170. Memorandum of a Conversation Between the Secretary of State and the President’s Special Assistant (Stassen), Secretary Dulles’ Residence, Washington, January 20, 1957, 11 a.m.–1 p.m.1

I conferred for about two hours with Mr. Stassen, from 11:00 to 1:00, at my house on Sunday, January 20th.

We discussed primarily the disarmament situation and a draft cable …

I referred to the talks which we had had about Canada, etc., during the week with the Defense officials and Admiral Strauss and the feeling then expressed that it would be undesirable to open up problems of this kind with Congress close on the heels of the Egyptian fracas2 and the feeling by many members of Congress that the British and the French had violated their agreements with us with respect to the use of matériel for NATO purposes only.

Mr. Stassen pointed out that the British did not want to be in a position where there was in effect agreement between the Russians and ourselves and they would seem to be in the role of obstructionists at that juncture. I said I could appreciate their concern but doubted that favorable Congressional action could be obtained on the basis of what to many must seem like a very remote contingency. Mr. Stassen seemed not to be persuaded that this was impractical. He pointed out that similar doubts had been held with respect to getting Congressional approval for the President’s “Atoms for Peace” plan and yet this had been proved to be easily possible.

I said that whoever might be right about this I thought it was a mistake to have the British come here under the illusion that we thought that an exception in their favor could be readily obtained from Congress. I said this would also raise the question of other NATO arrangements. Mr. Stassen said that he recognized this and felt that we would have to include some plan for what he called an “elite” corps drawn from other countries who would have atomic weapons.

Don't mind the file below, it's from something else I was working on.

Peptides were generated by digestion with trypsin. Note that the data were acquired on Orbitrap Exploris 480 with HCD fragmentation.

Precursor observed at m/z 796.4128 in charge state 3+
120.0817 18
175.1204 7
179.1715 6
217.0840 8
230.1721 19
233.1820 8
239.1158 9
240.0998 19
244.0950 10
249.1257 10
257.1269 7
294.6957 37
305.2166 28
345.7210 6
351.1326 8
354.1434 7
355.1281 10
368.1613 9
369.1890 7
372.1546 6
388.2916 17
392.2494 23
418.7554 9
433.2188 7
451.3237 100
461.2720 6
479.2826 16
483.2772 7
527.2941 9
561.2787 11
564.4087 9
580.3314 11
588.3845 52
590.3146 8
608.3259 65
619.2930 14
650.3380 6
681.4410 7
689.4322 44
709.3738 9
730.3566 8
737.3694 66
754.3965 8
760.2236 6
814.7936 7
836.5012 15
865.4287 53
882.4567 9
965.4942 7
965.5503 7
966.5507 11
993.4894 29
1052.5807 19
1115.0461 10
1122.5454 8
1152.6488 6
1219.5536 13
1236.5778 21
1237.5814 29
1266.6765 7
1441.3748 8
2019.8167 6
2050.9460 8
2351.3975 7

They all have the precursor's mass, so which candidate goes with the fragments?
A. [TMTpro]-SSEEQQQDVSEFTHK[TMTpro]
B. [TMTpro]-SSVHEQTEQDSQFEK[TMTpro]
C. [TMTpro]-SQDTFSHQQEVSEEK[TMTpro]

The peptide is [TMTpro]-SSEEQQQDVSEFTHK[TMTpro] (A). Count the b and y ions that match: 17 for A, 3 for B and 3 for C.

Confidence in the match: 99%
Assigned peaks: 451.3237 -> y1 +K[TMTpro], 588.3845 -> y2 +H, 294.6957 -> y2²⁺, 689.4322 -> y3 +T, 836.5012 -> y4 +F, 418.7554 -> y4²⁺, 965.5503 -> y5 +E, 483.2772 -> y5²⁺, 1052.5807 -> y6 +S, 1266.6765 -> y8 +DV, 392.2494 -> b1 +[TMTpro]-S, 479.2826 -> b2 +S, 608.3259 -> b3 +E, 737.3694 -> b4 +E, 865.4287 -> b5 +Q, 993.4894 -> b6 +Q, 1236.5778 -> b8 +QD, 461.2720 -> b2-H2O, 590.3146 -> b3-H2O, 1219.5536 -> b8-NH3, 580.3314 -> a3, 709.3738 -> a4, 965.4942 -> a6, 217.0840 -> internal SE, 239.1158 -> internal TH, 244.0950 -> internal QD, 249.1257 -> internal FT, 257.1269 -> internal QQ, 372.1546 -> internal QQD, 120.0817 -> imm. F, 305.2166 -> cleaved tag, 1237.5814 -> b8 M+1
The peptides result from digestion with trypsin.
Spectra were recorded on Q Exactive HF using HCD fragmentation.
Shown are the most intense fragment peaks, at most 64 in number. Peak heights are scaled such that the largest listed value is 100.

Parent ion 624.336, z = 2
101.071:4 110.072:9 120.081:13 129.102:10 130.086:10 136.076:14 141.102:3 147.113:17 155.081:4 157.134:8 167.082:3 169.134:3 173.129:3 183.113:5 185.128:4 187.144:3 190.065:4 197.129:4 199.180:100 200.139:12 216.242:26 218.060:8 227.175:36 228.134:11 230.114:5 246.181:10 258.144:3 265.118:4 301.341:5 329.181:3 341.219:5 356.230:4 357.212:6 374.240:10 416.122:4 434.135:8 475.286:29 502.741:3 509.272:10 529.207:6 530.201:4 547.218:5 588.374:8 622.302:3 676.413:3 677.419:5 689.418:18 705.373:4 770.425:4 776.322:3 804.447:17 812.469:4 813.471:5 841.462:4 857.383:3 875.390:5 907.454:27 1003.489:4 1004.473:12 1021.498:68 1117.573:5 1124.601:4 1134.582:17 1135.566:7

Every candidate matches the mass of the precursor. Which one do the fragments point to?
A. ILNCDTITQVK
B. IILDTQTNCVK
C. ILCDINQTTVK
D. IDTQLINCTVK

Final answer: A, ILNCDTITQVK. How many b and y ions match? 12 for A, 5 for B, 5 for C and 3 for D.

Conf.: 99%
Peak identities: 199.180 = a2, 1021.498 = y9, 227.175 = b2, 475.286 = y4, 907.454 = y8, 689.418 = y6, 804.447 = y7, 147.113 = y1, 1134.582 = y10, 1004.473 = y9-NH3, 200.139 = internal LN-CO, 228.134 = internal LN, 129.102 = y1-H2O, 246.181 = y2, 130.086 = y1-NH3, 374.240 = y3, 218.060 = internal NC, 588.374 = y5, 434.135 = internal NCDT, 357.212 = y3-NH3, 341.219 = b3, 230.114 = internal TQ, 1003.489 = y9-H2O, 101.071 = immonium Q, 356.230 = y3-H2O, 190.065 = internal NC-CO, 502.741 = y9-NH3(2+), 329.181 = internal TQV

I pointed out that this opened up a very complicated vista and Stassen agreed but still felt that we should proceed.

I went over the draft telegram and Stassen concurred in it, but suggested a minor change at the end, to which I agreed.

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Mr. Stassen thereupon discussed the general question of limitation of armament in Europe as related to the reunification of Germany. He felt that we might have to agree to take our troops out of Germany and agree to a sharp limitation on German armament in order to get reunification. I said there was not only the problem of German reunification, but also the problem of the status of the satellites. If there were really independent governments in Eastern Europe, then the problem of Western European security would take on a different complexion. I doubted, however, that it was wise to think in terms of United States withdrawals from Europe merely on the assumption that Germany would be reunified. Mr. Stassen asked whether I did not feel that the independence of the satellites would come about if Soviet forces were withdrawn from the satellites. I said that that was an oversimplification. There were too many ways of keeping control. I pointed out that there were no Soviet forces in Czechoslovakia. It was like the problem of disarmament “controls”—full of practical complexities.

I mentioned Pineau’s suggestion of a four-power group, including Germany, dealing with disarmament as it related to German reunification.3 Mr. Stassen thought this a good idea and again suggested the desirability of his going to Bonn for a conference with Adenauer, Von Brentano,4 etc. I made no comment.

  1. Source: Eisenhower Library, Dulles Papers, General Memoranda of Conversation. Secret; Personal and Private. Drafted by Dulles.
  2. The words “close” and “heels” have been inserted in handwriting, the latter word replacing the word “eve” which was deleted from the source text. “The Egyptian fracas” refers to the Suez crisis in October 1956.
  3. See Document 168.
  4. Heinrich von Brentano, West German Minister of Foreign Affairs.